- 'So, let's recap: a table, chairs, a lamp, and maybe a lithograph... Or maybe two...? Is that right?'
- 'Why not... We'll see...'
What can I say? Clara has decided to redecorate the sitting room. Why not, indeed?
And since we are in Rouen, let's go to Retro Design, Rue Beauvoisine, the 1960s and 70s interior design specialist. Indeed, the owner, Jean-Michel Homo, is the author and publisher of Price Guide of Design (La Cote du design in French), a price guide directory dedicated to interior design from the 1950s to today containing more than 3000 objects. A tremendous, even Sisyphean, task he undertakes every two years. The result can be seen from the shop window: a 600-page book weighing more than two pounds, lying imposingly on a table in the shop.
- 'Is this really a phone?' Julie asked looking at an orange rotary telephone.
- 'The ancestor of today's smartphones, yes!' Clara answered. 'There used to be one at home when I was a kid, at your grandparents' house. Look, there are even numbers saved, just like a smartphone!'
Indeed, on the dial, you can see the numbers for the Police and the telegraph operator!
The elegance and style of the 60s and 70s permeate the shop, minimalist shapes, eccentric colours, often with very bright tones. Simple objects of daily life are displayed next to the most emblematic pieces of furniture of that time, like egg chairs, in this case an orange and brown Ball chair, Tulip chairs or Kundalini lamps...
Clara immediately noticed a white Saarinen table, and started to rub her hand over the surface looking for imperfections.
- 'What do you think?' she said smiling. 'With these chairs? It would look good, won't it?'
- 'The plastic ones?'
- 'Oh, this is not plastic', Jean-Michel Homo corrected, 'it is glass fibre. All the Eames Lounge Chairs by Herman Miller are made of glass fibre. And for a good reason: it is far more resistant and it withstands the effect of time. Look! These chairs are more than 40 years old and are still in mint condition. It doesn't bend like plastic and doesn't break either!'
There is no need to talk about it; I know she had already made the decision. The negotiation would start in a minute. Clara is a fierce negotiator, contrary to me: I'd better let her do the job. And since Julie, who did not dare touch anything, started to get bored, I took her to a shop next door where I knew she would be free to rummage: at Joseph and Marie Trottas', second-hand book sellers and antique dealers located only a few metres away.
To say that the atmosphere is different is an understatement. At Retro Design, everything is tidy, clean and clear lines, minimal volumes and streamlined figures. Even the owner, Jean-Michel Homo, embodies the aesthetic and design of the 1960s.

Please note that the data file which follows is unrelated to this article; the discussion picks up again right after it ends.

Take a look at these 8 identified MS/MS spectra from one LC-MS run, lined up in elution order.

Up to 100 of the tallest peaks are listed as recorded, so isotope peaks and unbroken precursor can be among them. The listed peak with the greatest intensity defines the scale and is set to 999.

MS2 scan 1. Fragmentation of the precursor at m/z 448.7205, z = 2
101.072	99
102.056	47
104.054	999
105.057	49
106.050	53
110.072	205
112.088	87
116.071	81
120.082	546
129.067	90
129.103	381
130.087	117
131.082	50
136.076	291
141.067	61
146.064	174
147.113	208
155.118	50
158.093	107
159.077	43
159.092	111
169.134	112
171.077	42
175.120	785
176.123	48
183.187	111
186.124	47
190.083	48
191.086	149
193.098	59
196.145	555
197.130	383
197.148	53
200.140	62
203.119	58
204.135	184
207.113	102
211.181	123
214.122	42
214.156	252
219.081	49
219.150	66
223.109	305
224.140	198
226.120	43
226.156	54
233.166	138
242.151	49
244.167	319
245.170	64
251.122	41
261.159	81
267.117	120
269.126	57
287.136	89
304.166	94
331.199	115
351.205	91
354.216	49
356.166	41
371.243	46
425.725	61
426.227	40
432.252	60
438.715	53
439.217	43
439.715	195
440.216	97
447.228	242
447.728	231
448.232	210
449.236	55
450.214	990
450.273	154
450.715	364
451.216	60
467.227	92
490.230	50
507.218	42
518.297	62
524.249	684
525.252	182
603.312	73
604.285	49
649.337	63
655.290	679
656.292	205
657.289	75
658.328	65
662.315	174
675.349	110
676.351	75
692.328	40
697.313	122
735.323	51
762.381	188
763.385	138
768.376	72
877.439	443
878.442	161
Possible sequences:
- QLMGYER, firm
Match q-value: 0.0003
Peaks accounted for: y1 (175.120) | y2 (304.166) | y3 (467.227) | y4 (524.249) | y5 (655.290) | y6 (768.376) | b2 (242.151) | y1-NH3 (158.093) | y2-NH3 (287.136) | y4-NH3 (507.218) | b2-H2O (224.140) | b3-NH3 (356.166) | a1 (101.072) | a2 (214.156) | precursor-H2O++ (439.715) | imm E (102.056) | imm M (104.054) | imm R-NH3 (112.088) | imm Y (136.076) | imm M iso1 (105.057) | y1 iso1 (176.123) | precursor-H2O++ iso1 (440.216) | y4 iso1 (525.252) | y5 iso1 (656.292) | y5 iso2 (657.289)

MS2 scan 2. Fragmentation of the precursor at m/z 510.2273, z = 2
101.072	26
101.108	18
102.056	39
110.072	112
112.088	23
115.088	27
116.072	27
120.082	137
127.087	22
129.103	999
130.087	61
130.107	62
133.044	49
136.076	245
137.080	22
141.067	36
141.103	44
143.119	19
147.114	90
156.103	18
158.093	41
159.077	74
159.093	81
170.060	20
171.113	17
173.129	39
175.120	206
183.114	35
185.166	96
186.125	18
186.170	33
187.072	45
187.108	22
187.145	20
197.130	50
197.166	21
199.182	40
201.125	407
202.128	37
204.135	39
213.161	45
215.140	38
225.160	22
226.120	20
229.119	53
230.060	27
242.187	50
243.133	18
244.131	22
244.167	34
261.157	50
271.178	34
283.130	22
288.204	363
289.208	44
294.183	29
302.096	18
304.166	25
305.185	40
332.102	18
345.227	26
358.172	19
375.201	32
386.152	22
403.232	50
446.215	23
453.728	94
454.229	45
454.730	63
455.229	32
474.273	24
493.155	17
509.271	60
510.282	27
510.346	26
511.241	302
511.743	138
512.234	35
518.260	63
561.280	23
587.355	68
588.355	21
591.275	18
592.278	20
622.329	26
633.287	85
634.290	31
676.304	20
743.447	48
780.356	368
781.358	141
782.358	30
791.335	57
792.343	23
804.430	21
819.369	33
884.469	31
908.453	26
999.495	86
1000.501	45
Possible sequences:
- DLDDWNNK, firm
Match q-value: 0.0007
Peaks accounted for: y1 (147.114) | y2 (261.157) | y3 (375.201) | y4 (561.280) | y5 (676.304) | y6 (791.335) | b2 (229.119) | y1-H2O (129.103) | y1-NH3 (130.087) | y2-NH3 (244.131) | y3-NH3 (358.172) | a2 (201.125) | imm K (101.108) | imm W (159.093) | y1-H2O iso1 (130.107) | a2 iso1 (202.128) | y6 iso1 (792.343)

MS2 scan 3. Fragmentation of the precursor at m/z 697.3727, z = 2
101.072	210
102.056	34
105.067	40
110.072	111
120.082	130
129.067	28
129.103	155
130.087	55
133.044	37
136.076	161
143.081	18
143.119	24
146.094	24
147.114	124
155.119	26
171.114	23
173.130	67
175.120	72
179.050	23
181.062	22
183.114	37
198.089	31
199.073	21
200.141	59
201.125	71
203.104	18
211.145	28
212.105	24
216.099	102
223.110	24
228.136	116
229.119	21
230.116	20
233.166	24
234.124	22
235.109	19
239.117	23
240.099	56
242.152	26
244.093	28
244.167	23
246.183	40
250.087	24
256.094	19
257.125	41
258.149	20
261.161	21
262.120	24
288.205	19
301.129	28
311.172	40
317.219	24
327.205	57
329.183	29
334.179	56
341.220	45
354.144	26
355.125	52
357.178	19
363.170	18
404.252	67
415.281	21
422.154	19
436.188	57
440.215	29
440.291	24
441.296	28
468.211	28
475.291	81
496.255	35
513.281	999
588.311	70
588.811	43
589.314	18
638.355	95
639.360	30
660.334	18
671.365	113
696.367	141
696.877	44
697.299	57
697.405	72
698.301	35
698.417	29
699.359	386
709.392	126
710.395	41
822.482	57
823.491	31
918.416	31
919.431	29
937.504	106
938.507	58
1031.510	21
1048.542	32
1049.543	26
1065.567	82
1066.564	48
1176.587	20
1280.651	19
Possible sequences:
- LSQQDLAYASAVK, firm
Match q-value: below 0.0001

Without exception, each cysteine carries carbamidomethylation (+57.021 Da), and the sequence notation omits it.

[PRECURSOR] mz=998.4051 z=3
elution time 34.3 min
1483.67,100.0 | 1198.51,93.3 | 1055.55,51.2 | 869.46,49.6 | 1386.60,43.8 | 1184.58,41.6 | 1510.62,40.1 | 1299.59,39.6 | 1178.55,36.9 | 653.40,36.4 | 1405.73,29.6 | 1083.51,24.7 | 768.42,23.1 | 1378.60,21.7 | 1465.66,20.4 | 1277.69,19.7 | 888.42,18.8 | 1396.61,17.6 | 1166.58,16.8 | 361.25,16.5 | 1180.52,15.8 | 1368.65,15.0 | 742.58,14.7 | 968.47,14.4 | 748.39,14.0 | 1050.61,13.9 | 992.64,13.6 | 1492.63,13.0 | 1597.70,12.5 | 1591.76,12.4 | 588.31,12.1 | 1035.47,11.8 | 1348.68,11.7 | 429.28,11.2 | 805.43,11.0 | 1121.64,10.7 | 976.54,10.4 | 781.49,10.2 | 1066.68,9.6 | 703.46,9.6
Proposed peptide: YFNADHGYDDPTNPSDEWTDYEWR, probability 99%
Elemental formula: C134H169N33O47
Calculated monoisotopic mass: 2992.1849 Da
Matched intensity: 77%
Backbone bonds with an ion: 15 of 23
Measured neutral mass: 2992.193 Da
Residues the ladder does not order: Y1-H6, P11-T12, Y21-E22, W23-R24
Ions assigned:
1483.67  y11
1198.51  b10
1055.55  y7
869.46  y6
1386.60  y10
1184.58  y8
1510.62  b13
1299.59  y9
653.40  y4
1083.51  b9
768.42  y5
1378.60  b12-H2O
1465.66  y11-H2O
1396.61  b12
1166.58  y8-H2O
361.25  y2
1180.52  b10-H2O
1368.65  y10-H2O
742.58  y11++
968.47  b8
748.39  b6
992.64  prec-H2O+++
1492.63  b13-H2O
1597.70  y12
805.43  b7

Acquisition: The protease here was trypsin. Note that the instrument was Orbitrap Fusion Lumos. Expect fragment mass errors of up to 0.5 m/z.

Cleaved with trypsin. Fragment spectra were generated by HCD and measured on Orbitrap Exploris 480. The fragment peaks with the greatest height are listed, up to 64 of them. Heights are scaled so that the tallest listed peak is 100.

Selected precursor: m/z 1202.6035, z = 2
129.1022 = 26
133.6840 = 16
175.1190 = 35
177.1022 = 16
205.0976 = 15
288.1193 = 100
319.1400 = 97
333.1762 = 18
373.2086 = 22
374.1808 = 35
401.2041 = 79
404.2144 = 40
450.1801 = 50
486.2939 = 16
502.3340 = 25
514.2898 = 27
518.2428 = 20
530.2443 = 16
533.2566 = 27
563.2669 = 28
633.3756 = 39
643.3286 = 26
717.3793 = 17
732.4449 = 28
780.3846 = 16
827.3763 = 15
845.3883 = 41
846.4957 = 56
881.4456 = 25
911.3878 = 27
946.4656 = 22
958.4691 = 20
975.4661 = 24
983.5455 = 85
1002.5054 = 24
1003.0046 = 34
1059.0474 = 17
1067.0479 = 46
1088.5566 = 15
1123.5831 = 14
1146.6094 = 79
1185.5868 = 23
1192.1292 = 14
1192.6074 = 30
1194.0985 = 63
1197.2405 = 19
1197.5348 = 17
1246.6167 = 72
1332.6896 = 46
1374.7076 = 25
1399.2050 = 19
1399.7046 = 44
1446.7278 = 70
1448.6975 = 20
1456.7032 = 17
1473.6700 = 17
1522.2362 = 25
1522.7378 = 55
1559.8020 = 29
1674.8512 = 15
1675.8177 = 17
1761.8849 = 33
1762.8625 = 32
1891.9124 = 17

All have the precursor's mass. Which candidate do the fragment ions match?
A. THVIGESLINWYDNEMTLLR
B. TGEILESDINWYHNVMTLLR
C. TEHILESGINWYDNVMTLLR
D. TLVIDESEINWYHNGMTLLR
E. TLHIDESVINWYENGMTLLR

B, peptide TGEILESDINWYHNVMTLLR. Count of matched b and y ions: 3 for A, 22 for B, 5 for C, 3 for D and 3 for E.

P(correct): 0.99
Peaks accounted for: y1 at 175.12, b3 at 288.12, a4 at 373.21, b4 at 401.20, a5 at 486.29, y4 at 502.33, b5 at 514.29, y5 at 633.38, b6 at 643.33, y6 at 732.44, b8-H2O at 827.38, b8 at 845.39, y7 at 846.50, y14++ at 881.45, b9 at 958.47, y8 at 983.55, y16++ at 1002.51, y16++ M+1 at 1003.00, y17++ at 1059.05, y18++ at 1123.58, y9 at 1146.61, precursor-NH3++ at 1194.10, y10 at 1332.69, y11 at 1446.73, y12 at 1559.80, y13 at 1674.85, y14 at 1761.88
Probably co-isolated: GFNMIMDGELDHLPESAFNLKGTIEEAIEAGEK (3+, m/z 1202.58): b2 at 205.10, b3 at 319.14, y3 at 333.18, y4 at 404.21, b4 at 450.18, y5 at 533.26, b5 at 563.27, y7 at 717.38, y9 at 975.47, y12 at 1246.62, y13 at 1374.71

At the Trottas' on the other hand, there is a cheerful mess that mixes together many different styles and periods. Piles of books from floor to ceiling and twisted stepladders. And the bearded owner, wearing a hat in his shop and a pencil behind his ear, embodies, for his part, the eccentric and hedonist collector and owner of a cabinet of curiosities.
The Trotta couple has divided the shop between them: She is in charge of the antiques, He is in charge of the old books.
Maybe they have some objects from the 1970s, which could go with our new home accessories - who knows?
- 'Let's see...' Joseph Trotta considered. 'This is a 19th century Norman trunk chest. It used to be for the bride's trousseau... It was typically made in Rouen!'
- 'Yes, it's nice but I am actually looking for something from the...'
- 'I've also got this beautiful lithograph from the beginning of the century, here', he went on undisturbed... 'Or the portrait of a middle-class man from Rouen, here, with the gilding.'
- 'And from the 1970s?'
- 'On this shelf, very nice Baccarat glasses, in mint condition. Look, it's extremely rare, the set is complete: 60 pieces...'
- 'And from the 1970s?'
- 'A bust of Lenin, here! Made in USSR! And this dates back to the 1970s!'
I was not entirely convinced... Julie, shy at first, had, then, gone on a treasure hunt in the middle of this Aladdin's cave!And there she was opening one by one small boxes, under the friendly eye of Mme Trotta.
- 'Oh! What is this?' Julie called out after looking at what is inside the little boxes.
- '... Julie! What are you doing? Be a good girl!'
- 'Don't worry', Mme Trotta said reassuringly. 'Just be careful not to knock them over', she said to Julie. 'Look, sweetie: all these boxes belonged to milliner from Rouen during the Belle Époque. They are full of beads, glitter, trinkets and charms, and these are sequins... They are used to decorate dresses, bags, hats... And here, you have seashells! They are drilled so that they can be sewn on a dress or turned into a bracelet. You could make hundreds of necklaces with these.'
Julie never got tired of looking at these tiny treasures, small natural jewels, all different, with an iridescent shine.
There was no use talking my daughter out of it, she is exactly like her mother...
- 'We will be back in a few minutes', I said to the Trotta's while going out.
Apparently Clara and Jean-Michel Homo had reached an agreement.
- 'So one Saarinen table, with the Eames chairs, those. And the matching coffee table, of course, a Saarinen table too. And the two floor lamps designed by Pehrson for Ateljé Lyktan, because we can't separate them. And the lithograph, here. And... I think that's it...'
- 'I see... And how is all this supposed to fit in the car?'
- 'Everything will be delivered at home next week!' she said enthusiastically. 'What about you, have you found anything?'
- Yes, and actually, there is more negotiation for you to do, right opposite the street, isn't there, Julie?'